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Take Our Kids to Work Day Gives Students Insight into Parents’ Work

By Kristina Skorbach
Epoch Times Staff
Created: November 8, 2012 Last Updated: November 9, 2012
Related articles: Canada » National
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Some 75,000 businesses and organizations across Canada on Nov. 7 welcomed hundreds of thousands of young visitors who were excited to come to work with their parents.

It was the 18th annual Take Our Kids to Work (TOKW) day, which takes place on the first Wednesday of November every year.

I was very proud when he asked could he come and delighted to give him an insight into what I do.

— MP John Weston

The program was established in 1994 by The Learning Partnership, a Toronto-based national charitable organization that works to champion strong public education in Canada.

The first TOKW event, where students spend the day in the workplace of a parent, relative, or friend, was held in the Greater Toronto Area in 1994.

Today, more than 250,000 students participate across the country each year. The program is geared toward Grade 9 students, or students in their Senior 1 year in Manitoba and Secondary III year in Quebec.

As part of their registration, TOKW day participating organizations are also eligible to participate in the annual challenge for the Canada’s Outstanding Employer Awards.

Employers are judged based on how they engaged the students at the event and how they promote the benefits of early career exploration and the importance of staying in school, such as through mentoring, internships, apprenticeships, co-op placements, or career days.

Toronto Hydro, for example, has been inviting teens to its premises for a decade now, teaching them about fleet operations, electrical awareness, engineering, and emergency preparedness.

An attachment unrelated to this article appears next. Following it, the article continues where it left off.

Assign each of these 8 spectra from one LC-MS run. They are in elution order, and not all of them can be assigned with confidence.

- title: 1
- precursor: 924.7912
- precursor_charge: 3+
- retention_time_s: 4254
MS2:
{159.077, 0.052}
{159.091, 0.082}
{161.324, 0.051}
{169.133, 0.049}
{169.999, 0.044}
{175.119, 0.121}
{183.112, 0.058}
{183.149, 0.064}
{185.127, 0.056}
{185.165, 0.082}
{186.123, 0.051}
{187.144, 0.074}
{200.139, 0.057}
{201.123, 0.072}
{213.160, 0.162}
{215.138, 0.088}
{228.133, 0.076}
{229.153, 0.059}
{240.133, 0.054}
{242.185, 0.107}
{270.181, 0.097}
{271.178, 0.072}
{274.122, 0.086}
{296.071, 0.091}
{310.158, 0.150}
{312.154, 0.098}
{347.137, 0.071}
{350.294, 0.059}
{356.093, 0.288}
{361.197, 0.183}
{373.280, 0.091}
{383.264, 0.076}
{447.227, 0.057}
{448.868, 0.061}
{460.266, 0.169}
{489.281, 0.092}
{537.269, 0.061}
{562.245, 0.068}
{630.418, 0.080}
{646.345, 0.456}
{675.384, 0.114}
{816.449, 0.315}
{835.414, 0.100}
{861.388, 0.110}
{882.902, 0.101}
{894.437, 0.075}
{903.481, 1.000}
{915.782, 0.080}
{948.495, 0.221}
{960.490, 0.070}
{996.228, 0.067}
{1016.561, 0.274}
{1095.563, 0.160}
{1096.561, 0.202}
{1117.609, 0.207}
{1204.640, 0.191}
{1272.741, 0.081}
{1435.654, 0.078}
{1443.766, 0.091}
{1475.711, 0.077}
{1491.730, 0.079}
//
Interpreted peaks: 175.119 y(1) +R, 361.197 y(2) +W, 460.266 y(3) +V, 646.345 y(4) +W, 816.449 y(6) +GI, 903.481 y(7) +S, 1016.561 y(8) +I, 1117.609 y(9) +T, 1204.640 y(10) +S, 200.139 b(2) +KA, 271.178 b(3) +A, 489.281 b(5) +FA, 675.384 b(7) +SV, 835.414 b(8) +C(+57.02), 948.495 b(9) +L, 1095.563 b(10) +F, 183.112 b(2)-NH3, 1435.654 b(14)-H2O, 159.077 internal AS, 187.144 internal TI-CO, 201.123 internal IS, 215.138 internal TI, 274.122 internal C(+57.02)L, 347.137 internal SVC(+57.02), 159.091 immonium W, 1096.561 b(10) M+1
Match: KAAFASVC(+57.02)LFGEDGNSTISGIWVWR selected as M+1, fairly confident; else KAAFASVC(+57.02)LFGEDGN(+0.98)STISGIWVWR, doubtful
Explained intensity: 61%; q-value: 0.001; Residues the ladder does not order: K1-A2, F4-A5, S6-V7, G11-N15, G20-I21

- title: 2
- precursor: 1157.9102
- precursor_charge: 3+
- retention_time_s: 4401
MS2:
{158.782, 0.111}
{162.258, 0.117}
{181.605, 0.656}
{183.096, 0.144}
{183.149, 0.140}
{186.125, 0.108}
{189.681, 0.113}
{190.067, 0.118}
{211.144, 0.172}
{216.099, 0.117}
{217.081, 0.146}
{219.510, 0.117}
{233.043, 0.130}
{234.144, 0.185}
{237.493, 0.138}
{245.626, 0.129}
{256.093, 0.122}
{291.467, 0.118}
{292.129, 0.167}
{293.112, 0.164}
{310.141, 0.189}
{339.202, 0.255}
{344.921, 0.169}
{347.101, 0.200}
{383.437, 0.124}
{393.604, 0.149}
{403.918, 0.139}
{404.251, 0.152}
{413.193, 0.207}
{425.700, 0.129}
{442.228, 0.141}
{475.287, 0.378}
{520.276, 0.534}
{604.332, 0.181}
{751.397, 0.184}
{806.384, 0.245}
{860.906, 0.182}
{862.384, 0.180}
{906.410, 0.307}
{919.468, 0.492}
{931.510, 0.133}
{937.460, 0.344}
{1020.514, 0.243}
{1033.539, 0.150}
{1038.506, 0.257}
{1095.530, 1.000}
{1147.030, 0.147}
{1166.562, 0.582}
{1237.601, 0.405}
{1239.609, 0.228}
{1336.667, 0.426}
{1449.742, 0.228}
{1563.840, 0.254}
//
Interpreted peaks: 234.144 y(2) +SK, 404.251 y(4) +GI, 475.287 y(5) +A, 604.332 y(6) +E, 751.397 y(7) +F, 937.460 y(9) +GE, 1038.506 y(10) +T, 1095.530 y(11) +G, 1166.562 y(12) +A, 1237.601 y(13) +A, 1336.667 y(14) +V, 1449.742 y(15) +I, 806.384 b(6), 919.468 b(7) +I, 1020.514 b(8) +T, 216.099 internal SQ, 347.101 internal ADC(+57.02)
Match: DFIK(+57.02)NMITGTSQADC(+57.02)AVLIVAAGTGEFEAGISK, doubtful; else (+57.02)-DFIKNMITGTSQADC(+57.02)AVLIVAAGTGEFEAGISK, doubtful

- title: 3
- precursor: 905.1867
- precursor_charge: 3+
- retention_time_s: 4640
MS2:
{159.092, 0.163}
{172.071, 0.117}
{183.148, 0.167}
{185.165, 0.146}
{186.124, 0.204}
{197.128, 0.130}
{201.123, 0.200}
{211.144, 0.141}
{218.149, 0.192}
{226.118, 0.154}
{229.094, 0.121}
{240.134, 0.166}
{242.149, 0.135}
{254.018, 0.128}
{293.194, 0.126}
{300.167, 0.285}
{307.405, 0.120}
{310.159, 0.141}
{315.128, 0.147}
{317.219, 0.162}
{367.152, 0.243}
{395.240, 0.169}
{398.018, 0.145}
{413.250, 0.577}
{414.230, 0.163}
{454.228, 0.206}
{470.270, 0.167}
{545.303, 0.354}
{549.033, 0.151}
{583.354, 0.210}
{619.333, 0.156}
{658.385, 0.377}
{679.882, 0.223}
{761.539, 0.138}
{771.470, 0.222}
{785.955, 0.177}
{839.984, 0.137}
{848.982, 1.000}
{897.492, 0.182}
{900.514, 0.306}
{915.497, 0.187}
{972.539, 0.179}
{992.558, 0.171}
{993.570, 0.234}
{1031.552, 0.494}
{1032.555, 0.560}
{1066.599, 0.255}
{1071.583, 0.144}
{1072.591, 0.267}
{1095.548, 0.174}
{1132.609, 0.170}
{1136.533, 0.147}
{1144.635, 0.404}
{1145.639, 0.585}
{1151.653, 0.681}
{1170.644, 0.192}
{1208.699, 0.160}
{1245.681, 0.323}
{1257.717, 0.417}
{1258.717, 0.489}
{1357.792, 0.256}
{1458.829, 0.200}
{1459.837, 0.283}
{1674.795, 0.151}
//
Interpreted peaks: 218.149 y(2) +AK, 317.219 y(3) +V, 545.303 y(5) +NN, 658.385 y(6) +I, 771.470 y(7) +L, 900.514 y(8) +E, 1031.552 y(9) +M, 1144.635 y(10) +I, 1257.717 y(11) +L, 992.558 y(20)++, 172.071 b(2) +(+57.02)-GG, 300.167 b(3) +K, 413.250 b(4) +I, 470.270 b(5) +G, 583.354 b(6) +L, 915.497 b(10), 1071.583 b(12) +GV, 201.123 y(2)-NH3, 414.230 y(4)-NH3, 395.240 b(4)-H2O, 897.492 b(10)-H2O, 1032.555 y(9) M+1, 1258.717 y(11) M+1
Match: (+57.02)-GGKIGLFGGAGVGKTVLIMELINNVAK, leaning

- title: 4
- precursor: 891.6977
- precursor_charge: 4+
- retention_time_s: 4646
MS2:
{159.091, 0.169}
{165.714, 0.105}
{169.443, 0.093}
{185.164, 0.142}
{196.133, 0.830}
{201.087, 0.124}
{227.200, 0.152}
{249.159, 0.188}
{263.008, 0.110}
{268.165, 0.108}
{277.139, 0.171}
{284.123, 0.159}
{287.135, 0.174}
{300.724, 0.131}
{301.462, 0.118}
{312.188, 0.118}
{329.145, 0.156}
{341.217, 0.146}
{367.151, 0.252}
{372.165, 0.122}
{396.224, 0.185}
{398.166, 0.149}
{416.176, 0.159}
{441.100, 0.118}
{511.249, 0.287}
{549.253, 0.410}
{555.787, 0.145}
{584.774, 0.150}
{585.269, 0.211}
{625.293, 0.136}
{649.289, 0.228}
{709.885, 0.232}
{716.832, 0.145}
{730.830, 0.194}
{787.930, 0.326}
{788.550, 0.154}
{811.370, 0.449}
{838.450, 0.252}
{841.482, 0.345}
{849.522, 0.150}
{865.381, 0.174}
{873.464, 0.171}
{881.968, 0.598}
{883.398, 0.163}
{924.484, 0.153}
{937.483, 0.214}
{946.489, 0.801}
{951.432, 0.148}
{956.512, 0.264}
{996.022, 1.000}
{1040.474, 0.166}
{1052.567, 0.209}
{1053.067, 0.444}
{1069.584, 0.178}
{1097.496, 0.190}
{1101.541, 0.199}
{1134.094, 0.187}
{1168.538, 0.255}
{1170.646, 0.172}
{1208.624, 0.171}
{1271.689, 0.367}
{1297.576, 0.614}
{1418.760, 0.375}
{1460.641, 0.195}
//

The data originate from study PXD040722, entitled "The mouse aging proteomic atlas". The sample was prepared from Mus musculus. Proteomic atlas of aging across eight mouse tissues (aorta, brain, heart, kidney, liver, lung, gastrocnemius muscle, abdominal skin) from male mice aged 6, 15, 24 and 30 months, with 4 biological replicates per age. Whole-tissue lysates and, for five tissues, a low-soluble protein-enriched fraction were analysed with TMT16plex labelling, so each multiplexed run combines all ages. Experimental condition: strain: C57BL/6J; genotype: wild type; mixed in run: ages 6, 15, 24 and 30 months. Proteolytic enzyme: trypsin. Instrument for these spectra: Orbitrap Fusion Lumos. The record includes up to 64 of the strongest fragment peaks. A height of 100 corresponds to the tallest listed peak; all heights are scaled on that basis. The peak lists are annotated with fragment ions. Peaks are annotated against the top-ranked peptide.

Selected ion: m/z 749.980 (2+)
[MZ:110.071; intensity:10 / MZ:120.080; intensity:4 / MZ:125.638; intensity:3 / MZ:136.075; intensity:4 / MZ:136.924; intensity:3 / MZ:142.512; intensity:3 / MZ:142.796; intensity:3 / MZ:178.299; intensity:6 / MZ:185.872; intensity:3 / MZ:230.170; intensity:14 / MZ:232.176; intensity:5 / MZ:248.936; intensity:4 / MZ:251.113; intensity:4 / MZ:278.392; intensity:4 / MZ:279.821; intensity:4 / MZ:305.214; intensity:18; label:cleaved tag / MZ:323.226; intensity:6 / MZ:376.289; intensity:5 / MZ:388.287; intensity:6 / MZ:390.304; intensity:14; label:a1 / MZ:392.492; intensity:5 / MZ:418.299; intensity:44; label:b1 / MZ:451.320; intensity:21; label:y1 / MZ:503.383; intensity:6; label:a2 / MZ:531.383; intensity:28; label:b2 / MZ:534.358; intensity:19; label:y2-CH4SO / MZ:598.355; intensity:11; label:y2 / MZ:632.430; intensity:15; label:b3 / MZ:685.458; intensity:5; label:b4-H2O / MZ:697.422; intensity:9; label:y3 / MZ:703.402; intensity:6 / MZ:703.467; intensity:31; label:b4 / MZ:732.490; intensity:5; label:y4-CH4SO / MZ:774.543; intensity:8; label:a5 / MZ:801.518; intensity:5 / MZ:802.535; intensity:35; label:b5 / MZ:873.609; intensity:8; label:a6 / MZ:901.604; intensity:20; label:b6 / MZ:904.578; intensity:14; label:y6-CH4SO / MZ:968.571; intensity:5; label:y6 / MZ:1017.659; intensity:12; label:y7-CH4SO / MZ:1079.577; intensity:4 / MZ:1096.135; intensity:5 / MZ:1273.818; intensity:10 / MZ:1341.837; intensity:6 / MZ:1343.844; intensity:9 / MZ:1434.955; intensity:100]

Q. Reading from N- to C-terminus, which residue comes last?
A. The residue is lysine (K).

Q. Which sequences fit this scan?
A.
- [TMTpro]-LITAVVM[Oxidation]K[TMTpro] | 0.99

Government establishments are also on the list of participants, including the offices of some members of Parliament.

MP John Weston, who represents the constituency of West Vancouver-Sunshine Coast-Sea to Sky Country in B.C., brought his teenage son, Jake, to Parliament Hill on Wednesday.

“I was very proud when he asked could he come and delighted to give him an insight into what I do,” said Weston.

He was also impressed that his son met so many people during his Wednesday off school.

“He’s actually had quite an exposure in a very short time,” Weston said.

“I’ve been here a few times, but it’s really interesting watching the MPs argue,” said Jake. “It’s kind of funny as well.”

Jake was also impressed with how organized and how well things were put together on Parliament Hill.

“I went to a conference … and there was this huge plate of sandwiches and the room was really nice … lots of expensive equipment and stuff,” he said.

But he is unsure whether he’d like to follow in the footsteps of his father.

“It’s too early [to say],” said Jake.

On TOKW day parents get to spend some quality time with their children, and at the same time it is a very educational trip for the kids.

The teens get exposed to a professional work environment and have a chance to see how the skills they learn in high school can be used outside of the classroom.

The Learning Partnership also notes that children will gain valuable experience and insight into why it’s important to stay in school.

The employers who participate in the day’s activities also benefit from being recognized on the website of The Learning Partnership.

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